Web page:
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What do you know? Constitution turns 225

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Larry Lough is executive editor of Sauk Valley Media. Contact him via email at llough@saukvalley.com.

Monday will be the 225th anniversary of the signing of the U.S. Constitution.

What do you know about that 8,000-word document?

Two years ago, we offered a 15-question quiz on the Constitution and American history under a headline that said, “Want to vote? First, you must pass this test ...”

To observe this important anniversary, we present the quiz again today.

Rumor has it that you didn’t do so well last time.

AS WE SUGGESTED then, this will not prove or disprove your citizenship, patriotism or allegiance to the flag.

You could reasonably say that some of the questions require little more than a knowledge of historical trivia.

But we believe it’s a good base to understand how some things work in our relatively young and still evolving republic.

As the editor used to tell his college journalism students, every test is really a learning exercise. The idea isn’t to get a good grade – it’s to come away smarter than you were before.

This is a multiple choice exam, so all the answers are right in front of you.

And it’s self-graded, so there will be no permanent record of your score.

But you will know ...

Good luck!

1. HOW DOES THE U.S. Constitution begin?

a) When in the course of human events ...

b) We the People ...

c) We hold these truths ...

d) I pledge allegiance ...

2. HOW MANY amendments to the Constitution make up the Bill of Rights?

a) Four

b) Ten

c) Five

d) Twenty-one

3. WHICH OF the following is NOT a freedom guaranteed by the First Amendment?

a) Right to peaceably assemble

b) Freedom of speech

c) Pursuit of happiness

d) Freedom of religion

e) Right to petition the government for a redress of grievances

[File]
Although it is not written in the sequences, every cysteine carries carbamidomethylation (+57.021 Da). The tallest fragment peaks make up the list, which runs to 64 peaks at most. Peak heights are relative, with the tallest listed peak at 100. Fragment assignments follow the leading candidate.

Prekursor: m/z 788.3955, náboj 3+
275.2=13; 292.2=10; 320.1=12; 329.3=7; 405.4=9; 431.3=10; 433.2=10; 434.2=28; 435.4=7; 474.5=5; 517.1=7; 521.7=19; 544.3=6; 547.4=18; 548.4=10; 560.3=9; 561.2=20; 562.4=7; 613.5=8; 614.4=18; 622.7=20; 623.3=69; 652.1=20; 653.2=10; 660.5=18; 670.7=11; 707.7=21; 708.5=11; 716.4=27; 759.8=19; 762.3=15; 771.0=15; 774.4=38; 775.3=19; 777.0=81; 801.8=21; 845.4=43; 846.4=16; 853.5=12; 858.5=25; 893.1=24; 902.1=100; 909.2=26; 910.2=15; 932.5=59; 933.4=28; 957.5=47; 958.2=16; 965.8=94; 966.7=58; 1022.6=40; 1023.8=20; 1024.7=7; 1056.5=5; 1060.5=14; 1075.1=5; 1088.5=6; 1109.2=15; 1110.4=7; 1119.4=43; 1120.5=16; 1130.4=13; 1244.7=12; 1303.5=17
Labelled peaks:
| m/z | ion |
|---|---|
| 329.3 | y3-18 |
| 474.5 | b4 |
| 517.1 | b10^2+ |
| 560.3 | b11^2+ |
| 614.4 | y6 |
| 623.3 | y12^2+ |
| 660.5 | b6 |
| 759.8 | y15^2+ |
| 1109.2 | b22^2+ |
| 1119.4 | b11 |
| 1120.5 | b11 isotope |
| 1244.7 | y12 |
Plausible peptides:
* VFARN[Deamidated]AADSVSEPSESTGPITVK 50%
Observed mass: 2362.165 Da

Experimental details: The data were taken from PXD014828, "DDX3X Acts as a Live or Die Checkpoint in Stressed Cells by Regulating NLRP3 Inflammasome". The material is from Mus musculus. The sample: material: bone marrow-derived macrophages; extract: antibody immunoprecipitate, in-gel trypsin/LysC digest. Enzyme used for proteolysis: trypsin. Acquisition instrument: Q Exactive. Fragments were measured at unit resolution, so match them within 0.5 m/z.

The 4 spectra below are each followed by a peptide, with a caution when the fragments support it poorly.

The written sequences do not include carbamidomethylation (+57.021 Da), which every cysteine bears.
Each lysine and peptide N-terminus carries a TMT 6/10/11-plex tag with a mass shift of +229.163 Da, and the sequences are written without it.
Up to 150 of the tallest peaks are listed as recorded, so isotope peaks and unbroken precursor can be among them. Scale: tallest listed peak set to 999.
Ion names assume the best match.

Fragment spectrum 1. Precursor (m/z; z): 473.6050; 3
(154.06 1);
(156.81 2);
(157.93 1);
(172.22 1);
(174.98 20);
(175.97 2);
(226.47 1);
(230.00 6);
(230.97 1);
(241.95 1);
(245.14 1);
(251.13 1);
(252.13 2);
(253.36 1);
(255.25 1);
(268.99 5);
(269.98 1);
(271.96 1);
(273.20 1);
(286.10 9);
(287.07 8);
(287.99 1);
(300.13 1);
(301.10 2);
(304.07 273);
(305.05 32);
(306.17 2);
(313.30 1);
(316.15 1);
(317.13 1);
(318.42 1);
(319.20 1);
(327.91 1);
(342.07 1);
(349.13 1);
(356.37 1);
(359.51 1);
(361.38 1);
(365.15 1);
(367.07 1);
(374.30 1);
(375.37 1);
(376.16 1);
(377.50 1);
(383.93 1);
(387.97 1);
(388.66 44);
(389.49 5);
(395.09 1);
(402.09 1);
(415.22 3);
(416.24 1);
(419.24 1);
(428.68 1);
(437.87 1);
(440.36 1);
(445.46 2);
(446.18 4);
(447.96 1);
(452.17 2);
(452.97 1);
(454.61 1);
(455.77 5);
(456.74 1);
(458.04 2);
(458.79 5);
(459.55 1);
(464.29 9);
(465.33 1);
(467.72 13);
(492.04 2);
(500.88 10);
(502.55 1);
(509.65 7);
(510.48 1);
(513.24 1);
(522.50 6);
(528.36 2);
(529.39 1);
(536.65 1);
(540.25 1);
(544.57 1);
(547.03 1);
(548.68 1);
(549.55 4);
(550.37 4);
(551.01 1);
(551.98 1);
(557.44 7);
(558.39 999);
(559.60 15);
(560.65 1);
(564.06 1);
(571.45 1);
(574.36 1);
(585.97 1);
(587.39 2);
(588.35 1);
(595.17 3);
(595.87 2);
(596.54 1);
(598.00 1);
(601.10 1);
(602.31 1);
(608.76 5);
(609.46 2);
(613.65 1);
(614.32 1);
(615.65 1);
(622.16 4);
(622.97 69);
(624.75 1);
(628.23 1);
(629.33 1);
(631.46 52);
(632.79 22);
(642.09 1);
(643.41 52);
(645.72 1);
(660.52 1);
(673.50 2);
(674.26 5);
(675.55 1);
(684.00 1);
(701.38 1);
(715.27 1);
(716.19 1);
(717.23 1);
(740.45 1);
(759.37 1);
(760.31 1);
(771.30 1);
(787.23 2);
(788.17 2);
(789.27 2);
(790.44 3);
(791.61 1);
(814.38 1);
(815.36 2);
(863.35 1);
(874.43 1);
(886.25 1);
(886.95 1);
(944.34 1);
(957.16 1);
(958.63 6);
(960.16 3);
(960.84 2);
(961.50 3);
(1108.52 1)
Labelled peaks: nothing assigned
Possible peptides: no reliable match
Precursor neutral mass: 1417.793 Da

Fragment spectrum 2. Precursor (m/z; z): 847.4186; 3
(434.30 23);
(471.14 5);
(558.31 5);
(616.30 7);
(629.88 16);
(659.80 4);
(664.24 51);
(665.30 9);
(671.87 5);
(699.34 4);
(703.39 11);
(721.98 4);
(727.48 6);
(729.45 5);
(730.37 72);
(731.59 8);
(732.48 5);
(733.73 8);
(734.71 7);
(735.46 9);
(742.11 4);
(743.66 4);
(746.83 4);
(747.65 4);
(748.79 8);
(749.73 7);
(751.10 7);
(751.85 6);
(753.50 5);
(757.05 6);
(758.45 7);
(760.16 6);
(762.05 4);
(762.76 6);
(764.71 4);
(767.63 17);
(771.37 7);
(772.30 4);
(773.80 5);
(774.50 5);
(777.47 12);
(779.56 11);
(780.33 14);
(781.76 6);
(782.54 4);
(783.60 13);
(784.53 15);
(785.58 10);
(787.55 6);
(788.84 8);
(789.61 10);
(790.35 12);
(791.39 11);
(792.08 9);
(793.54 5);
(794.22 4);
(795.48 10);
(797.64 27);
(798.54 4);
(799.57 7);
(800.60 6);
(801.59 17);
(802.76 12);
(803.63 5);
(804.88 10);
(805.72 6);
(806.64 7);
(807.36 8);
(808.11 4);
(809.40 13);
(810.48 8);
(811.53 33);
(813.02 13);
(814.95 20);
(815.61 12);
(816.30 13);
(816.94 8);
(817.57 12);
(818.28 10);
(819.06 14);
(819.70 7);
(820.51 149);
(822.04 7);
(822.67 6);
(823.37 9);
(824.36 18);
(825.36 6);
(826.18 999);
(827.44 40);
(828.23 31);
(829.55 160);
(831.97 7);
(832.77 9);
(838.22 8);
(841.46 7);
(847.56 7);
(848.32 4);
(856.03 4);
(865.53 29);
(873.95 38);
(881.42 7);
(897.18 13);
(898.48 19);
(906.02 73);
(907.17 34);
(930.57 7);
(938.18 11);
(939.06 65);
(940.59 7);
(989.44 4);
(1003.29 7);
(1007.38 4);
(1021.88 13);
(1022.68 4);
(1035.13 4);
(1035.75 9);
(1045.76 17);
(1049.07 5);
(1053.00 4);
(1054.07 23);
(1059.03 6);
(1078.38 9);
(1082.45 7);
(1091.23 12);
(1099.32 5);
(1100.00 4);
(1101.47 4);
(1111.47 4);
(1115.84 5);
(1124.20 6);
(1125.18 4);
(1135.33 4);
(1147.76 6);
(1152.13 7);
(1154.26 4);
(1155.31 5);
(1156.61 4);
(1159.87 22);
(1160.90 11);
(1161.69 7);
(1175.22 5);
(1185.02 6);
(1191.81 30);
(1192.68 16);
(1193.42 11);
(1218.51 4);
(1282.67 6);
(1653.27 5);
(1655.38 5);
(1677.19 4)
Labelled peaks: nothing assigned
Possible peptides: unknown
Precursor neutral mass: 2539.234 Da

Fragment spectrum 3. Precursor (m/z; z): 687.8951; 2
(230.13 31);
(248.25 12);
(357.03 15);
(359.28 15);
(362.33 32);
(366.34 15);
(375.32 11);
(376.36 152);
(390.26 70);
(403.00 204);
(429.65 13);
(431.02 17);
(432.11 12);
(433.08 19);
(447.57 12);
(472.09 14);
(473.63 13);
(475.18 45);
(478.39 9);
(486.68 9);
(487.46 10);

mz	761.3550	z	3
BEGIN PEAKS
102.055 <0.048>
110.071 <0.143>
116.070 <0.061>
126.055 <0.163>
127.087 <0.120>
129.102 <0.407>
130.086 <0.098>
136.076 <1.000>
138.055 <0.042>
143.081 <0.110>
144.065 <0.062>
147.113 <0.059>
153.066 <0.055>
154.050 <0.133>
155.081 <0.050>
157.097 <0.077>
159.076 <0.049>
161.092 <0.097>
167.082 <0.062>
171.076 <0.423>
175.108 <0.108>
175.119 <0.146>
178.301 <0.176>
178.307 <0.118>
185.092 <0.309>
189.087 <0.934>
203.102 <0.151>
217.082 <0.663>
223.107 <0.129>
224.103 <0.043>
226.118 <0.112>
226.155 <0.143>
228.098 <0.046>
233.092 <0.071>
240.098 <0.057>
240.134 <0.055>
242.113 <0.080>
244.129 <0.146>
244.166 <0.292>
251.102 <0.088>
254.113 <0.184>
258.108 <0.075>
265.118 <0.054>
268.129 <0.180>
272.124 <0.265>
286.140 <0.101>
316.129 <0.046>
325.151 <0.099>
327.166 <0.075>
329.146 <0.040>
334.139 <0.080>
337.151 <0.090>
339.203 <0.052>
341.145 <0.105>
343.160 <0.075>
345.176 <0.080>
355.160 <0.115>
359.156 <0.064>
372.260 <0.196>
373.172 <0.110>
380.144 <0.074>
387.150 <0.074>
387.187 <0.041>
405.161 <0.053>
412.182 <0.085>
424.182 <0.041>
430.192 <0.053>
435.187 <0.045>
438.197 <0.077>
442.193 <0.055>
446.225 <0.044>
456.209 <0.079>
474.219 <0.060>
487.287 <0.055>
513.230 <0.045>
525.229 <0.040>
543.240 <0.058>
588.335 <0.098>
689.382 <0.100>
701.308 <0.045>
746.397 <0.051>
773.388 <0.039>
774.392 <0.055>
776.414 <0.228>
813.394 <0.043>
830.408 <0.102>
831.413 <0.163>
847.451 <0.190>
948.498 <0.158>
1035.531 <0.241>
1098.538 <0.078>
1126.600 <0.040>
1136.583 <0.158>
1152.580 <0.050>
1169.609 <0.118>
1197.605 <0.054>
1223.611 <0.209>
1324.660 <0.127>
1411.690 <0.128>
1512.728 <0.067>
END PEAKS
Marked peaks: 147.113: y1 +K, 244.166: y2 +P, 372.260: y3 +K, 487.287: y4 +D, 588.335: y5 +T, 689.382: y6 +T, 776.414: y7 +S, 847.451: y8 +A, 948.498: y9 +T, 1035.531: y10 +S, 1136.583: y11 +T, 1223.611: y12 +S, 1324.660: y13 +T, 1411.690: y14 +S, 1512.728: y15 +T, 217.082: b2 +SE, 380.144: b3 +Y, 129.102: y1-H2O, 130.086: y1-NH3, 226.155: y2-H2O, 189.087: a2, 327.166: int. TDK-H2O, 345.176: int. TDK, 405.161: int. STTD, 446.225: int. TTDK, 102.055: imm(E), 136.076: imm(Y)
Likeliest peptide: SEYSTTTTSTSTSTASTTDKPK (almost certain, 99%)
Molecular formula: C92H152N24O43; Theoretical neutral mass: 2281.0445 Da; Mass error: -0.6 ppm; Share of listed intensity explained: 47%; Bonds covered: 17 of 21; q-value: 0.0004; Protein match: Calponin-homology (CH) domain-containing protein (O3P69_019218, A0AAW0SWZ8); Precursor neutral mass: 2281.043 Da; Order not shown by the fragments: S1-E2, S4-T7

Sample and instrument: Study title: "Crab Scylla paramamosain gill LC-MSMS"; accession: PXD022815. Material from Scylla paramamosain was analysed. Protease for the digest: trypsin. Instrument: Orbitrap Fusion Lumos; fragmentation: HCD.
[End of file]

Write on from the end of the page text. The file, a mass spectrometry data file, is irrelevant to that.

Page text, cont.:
4. HOW MANY branches of government do we have?

a) Two: House and Senate

b) Two: Republicans and Democrats

c) Three: Executive, Judicial and Legislative

d) Four: President, Judges, Congress and the Media

5. U.S. SENATORS are elected for a term of how many years?

a) six

b) five

c) four

d) two

6. HOW MANY voting members are there in the U.S. House of Representatives?

a) 50

b) 100

c) 365

d) 435

7. IF BOTH THE president and vice president can no longer serve, who becomes president?

a) Speaker of the House (John Boehner)

b) Senate Majority Leader (Harry Reid)

c) Immediate past president (George Bush)

d) First lady (Michelle Obama)

8. WHICH OF THE following is NOT a power granted to the states under the Constitution?

a) Ability to decide on land use and zoning

b) Ability to print money

c) Providing education for residents

d) Provide safety and protection

9. WHEN THEY speak the citizenship oath, new U.S. citizens promise ...

a) never to return to their home counties

b) to obey the laws of the United States, unless they go against their old country

c) to end loyalty to countries other than the U.S.

d) to always pay taxes on time

10. WHICH OF THE following was NOT one of the first 13 U.S. states?

a) South Carolina

b) Connecticut

c) New York

d) Virginia

e) Florida

11. WHAT YEAR was the U.S. Constitution written?

a) 1776

b) 1787

c) 1865

d) 1901

12. WHAT FOUNDING Father wrote Poor Richard’s Almanac?

a) Thomas Jefferson

b) James Madison

c) Benjamin Franklin

d) George Washington

13. WHO WAS the U.S. president during World War I?

a) Herbert Hoover

b) Woodrow Wilson

c) Theodore Roosevelt

d) James K. Polk

14. WHO WAS president during the Great Depression?

a) Dwight Eisenhower

b) Franklin D. Roosevelt

c) Harry S Truman

d) Calvin Coolidge

15. WHICH OF THE following is NOT a U.S. territory?

a) Virgin Islands

b) Northern Mariana Islands

c) Falkland Islands

d) Guam

Answers: 1-b; 2-b; 3-c; 4-c; 5-a; 6-d; 7-a; 8-b; 9-c 10-e; 11-b; 12-c; 13-b; 14-b; 15-c

SO, HOW DID YOU do this time?

If you think about it, No. 11 was really a math question (2012 minus 225 equals ...). It has been the most-missed question.

Nearly 40 percent of respondents thought the Constitution was written in 1776. That’s the year when the Declaration of Independence was adopted, on July 4 – Independence Day.

Almost a third of test-takers thought the right to petition the government for a redress of grievances was not part of the First Amendment; 25 percent believed the Bill of Rights comprised 21 amendments; and 18 percent said Theodore Roosevelt was president during World War I.

But what’s important is, Did you learn anything?

Maybe even that you’re smarter than you thought!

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